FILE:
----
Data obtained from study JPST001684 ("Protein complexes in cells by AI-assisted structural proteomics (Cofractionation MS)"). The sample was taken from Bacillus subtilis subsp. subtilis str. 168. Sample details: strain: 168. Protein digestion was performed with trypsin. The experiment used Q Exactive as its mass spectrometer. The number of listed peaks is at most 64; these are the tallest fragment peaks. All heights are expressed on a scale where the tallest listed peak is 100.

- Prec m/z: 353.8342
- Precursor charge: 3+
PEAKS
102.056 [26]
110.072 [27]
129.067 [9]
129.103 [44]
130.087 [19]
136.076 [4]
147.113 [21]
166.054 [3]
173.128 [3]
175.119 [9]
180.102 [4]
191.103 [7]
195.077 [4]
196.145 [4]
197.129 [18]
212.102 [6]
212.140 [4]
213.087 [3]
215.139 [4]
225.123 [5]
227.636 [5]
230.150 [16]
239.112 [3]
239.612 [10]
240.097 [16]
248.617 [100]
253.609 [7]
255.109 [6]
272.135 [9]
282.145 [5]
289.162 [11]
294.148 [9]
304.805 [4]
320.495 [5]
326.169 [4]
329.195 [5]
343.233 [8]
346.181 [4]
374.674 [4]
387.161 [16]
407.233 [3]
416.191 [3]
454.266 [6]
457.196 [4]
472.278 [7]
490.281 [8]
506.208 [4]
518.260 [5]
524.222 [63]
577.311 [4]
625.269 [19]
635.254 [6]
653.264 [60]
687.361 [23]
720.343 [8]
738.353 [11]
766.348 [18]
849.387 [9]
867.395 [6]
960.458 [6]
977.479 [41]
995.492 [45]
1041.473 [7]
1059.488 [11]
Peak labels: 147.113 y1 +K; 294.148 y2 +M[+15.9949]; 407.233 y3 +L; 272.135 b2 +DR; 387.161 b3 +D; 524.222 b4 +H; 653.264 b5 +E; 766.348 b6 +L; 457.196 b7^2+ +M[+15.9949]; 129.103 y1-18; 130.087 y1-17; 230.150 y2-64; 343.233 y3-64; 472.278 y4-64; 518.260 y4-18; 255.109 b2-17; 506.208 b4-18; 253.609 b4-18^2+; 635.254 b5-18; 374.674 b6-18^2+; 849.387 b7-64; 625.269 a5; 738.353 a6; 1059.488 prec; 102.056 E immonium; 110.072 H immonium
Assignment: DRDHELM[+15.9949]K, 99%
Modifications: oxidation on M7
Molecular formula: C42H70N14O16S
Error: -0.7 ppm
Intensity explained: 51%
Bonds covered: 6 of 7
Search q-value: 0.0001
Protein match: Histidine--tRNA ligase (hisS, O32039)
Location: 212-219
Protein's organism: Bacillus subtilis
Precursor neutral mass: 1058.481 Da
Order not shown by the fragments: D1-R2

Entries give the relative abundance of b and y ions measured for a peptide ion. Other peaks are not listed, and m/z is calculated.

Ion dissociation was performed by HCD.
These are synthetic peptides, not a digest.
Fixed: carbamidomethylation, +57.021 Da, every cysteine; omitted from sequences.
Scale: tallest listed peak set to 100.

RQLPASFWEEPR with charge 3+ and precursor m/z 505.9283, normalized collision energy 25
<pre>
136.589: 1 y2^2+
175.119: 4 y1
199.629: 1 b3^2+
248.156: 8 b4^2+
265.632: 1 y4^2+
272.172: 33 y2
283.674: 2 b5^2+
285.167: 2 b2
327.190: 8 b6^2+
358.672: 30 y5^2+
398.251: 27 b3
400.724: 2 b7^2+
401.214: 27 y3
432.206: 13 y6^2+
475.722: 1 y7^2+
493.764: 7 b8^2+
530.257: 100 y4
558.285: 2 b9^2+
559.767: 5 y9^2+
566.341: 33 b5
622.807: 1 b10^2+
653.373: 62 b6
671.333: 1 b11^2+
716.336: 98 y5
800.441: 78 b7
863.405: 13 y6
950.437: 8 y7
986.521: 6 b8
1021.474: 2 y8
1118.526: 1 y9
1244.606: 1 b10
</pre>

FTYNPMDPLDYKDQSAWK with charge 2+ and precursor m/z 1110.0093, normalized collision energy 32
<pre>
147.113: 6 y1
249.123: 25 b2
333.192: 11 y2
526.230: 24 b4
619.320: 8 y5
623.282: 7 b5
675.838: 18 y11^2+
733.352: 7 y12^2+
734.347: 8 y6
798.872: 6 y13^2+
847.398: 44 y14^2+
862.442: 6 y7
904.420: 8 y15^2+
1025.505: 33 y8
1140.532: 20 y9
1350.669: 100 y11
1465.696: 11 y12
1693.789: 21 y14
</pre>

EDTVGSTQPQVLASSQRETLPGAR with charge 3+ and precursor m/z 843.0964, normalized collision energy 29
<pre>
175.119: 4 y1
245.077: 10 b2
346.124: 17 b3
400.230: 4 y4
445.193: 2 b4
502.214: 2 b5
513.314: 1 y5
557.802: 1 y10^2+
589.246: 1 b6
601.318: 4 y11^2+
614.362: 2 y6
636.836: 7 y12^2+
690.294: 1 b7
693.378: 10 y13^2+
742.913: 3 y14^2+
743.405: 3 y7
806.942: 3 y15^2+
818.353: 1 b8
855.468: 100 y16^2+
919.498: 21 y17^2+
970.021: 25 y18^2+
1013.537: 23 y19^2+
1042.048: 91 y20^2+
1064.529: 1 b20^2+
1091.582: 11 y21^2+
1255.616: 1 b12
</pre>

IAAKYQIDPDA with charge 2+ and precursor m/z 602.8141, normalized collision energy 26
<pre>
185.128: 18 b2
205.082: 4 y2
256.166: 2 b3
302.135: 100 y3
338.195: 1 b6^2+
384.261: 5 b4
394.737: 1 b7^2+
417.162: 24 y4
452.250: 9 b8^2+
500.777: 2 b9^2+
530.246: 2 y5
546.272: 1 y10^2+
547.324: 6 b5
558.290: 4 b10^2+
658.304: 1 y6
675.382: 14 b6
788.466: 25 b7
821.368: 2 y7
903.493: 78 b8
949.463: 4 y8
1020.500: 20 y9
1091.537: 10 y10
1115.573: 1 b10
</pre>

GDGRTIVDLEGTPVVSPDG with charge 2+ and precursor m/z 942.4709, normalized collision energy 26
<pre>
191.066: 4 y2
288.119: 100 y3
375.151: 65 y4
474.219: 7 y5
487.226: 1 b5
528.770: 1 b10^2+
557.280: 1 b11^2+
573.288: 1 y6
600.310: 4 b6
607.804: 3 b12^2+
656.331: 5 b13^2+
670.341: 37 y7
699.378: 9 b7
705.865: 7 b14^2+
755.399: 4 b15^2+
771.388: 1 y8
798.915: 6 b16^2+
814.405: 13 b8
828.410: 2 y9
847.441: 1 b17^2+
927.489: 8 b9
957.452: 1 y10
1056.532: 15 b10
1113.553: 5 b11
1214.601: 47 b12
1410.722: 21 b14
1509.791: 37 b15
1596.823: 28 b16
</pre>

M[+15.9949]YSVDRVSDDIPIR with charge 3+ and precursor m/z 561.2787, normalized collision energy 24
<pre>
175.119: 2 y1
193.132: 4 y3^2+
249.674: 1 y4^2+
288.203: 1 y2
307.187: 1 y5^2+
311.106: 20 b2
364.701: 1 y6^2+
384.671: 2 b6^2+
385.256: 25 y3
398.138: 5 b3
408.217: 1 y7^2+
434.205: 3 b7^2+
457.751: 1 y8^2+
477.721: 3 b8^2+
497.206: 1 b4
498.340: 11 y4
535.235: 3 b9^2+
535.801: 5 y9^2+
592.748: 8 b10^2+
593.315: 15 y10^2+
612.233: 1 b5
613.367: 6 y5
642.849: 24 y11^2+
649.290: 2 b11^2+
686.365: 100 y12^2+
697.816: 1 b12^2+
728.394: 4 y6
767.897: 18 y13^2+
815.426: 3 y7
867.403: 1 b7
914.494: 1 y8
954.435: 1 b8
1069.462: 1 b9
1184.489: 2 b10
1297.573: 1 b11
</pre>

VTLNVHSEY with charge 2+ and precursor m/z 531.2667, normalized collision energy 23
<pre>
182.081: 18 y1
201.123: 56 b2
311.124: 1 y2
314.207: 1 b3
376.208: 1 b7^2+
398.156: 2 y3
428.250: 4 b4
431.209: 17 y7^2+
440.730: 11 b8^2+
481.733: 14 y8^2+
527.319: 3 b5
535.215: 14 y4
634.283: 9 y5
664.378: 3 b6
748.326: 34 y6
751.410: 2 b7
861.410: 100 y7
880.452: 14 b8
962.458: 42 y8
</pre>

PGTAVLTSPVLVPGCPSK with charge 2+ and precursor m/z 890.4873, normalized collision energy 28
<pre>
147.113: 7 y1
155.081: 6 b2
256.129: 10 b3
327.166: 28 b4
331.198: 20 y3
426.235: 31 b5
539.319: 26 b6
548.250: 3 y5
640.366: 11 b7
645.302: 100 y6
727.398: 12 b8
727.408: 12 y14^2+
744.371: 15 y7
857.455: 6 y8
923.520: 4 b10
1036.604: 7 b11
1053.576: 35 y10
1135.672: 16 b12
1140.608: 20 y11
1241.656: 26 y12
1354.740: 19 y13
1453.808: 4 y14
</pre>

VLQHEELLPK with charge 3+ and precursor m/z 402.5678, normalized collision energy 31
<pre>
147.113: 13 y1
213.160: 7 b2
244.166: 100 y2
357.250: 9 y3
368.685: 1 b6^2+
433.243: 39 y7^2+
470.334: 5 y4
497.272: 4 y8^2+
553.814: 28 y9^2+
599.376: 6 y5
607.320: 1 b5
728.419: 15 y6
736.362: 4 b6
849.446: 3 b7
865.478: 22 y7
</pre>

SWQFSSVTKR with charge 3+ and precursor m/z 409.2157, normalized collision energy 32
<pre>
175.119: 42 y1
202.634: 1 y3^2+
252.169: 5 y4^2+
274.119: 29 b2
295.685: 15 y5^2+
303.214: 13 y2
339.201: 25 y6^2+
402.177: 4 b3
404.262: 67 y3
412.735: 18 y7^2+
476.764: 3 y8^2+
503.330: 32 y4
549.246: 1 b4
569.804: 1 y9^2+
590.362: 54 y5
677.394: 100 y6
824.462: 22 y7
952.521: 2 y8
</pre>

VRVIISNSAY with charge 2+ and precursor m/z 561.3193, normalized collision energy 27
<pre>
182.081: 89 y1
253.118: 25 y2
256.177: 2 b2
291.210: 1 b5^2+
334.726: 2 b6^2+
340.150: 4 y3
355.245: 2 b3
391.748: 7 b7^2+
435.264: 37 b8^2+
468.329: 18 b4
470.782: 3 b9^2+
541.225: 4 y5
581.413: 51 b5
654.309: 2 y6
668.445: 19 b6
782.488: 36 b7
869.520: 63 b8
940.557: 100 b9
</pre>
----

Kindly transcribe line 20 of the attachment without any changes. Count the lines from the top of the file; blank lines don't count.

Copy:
212.102 [6]